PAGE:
Right now at the American Association of Law School’s annual conference, the Section on Internet and Computer Law and the Section on Mass Communication Law are about to have a panel on a great topic: “Politics and the Media, New and Old”.
The abstract/write-up is below. (It’s very on-point for Blog Law Blog.) I’ll blog some coverage live once we start up, both here and on Twitter @tweetlawtweets.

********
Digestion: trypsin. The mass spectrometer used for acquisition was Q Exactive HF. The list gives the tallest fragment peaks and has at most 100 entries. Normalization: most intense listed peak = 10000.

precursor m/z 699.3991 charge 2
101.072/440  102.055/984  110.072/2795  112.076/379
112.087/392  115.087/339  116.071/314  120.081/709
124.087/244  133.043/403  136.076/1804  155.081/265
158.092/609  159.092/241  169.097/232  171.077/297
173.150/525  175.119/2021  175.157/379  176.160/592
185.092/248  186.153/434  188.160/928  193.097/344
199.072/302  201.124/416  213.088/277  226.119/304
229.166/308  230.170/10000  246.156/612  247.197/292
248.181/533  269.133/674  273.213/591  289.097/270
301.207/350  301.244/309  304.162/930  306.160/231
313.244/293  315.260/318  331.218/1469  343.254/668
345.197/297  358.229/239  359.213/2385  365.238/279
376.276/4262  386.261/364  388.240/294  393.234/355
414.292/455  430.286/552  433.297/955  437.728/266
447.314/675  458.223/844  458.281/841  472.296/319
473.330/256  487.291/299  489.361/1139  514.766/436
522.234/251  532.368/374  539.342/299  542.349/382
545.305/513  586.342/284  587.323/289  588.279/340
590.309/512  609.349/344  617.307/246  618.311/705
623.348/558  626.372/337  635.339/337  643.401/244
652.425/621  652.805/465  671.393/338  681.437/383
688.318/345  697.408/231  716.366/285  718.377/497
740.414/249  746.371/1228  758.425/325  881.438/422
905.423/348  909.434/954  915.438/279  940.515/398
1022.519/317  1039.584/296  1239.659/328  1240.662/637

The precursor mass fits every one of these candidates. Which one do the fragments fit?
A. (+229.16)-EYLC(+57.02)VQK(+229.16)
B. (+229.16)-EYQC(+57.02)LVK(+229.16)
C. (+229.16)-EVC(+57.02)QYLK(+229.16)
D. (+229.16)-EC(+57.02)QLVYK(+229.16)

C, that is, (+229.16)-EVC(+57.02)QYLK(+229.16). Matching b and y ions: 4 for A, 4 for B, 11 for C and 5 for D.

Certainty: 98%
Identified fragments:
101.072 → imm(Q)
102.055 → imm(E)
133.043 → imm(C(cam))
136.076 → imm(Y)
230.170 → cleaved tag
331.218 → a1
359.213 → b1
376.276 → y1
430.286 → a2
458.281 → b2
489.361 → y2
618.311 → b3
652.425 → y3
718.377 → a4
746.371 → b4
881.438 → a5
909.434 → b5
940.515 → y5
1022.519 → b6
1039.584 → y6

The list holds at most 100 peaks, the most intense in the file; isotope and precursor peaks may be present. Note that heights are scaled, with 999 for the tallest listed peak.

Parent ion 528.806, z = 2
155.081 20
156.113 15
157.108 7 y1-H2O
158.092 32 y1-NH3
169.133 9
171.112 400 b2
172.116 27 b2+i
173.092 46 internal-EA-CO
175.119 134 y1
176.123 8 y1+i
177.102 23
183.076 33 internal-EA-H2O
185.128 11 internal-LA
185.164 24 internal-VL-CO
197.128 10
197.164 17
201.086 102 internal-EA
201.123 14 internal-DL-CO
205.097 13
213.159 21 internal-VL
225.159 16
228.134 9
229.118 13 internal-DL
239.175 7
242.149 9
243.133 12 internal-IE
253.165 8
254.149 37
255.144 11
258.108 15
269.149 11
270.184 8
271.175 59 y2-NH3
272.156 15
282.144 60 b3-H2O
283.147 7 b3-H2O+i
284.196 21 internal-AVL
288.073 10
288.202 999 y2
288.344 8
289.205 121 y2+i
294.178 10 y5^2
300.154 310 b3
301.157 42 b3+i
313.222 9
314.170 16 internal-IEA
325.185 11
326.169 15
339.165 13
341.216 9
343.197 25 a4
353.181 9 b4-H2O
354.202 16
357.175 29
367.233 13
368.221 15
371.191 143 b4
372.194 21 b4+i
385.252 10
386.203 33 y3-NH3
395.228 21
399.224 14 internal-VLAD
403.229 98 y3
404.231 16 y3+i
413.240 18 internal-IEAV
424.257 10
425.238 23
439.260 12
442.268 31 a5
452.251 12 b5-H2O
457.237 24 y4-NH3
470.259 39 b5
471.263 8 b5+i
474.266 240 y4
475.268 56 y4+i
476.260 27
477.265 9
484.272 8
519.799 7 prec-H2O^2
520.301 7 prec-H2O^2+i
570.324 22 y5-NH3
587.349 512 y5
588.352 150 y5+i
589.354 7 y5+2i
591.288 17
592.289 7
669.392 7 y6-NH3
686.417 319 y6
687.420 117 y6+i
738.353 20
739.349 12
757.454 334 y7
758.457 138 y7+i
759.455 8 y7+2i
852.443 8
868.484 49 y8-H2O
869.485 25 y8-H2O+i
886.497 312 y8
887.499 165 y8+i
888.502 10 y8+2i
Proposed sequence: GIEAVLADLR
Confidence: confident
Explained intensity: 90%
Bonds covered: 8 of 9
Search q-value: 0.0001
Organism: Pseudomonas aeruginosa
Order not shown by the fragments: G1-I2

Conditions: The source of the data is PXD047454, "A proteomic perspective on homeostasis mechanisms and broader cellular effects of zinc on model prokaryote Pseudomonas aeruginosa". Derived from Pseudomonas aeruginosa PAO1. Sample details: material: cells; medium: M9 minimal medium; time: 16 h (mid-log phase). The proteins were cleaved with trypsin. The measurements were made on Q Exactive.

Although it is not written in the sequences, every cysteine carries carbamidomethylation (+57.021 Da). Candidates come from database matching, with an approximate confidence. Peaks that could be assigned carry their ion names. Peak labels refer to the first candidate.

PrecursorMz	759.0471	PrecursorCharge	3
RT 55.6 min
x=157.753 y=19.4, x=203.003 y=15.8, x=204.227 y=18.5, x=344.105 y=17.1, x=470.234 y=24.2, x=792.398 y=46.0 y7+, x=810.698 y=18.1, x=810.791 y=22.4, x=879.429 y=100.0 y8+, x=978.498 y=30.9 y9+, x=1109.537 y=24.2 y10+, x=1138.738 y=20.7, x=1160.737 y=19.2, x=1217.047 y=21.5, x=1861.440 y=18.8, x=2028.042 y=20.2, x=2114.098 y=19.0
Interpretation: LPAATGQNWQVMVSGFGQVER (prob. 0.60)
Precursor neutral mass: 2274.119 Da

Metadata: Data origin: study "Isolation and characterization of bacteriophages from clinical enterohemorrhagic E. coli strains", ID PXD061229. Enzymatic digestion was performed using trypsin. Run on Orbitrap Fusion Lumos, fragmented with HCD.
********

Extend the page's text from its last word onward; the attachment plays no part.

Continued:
As the Supreme Court recognized in ACLU v. Reno, “the Internet is ‘a unique and wholly new medium of worldwide human communication’.” Among its unique features is that the Internet democratizes the opportunity to engage in political speech by offering ready access to any speaker with an Internet connection to large potential audiences at the local, state, national or global levels. This program assesses the impact the Internet has had to date on the relationship between the media and public officials or political candidates. Traditional newspapers are struggling to find a sustainable business model and appear to be losing some influence over the policy agenda or public officials’ conduct. Internet-only publications and other forms of political speech on the Internet have a complicated relationship with traditional media organizations, which, of course, also rely on the Internet to interact with their audiences. To what extent are these changes fostering or inhibiting democracy? Is law reform necessary in response to these changes?